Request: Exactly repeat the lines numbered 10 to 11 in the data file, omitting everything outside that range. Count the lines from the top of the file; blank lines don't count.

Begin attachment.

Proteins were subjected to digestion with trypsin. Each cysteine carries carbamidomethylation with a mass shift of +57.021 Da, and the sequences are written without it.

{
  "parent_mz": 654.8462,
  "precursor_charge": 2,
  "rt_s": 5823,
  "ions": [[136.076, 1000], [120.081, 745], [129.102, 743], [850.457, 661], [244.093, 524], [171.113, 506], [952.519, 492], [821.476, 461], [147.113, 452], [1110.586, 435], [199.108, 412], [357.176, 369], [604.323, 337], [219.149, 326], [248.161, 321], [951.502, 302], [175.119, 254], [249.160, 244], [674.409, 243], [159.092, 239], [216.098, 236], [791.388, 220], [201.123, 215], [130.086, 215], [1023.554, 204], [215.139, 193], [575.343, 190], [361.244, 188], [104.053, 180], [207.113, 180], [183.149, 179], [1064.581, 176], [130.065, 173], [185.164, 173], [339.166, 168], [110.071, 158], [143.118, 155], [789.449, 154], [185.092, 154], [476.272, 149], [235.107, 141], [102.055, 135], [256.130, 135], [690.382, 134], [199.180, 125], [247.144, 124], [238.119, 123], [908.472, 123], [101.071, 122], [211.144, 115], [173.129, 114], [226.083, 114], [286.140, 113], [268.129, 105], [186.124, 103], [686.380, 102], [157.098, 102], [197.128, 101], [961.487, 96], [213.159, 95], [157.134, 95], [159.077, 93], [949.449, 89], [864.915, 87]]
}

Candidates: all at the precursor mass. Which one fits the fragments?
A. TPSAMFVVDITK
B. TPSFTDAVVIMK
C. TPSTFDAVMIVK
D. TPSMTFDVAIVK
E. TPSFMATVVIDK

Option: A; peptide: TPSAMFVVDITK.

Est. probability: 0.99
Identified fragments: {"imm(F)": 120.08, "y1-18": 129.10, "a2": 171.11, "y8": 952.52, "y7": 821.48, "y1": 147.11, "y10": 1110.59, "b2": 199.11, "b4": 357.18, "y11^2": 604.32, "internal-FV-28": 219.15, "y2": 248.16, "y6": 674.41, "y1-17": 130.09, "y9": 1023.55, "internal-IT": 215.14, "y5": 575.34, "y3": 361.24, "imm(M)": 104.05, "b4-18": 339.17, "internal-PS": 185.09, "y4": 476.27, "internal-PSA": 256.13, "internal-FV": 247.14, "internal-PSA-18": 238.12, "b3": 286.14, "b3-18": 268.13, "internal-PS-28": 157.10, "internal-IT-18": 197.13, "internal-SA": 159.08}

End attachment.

B. TPSFTDAVVIMK
C. TPSTFDAVMIVK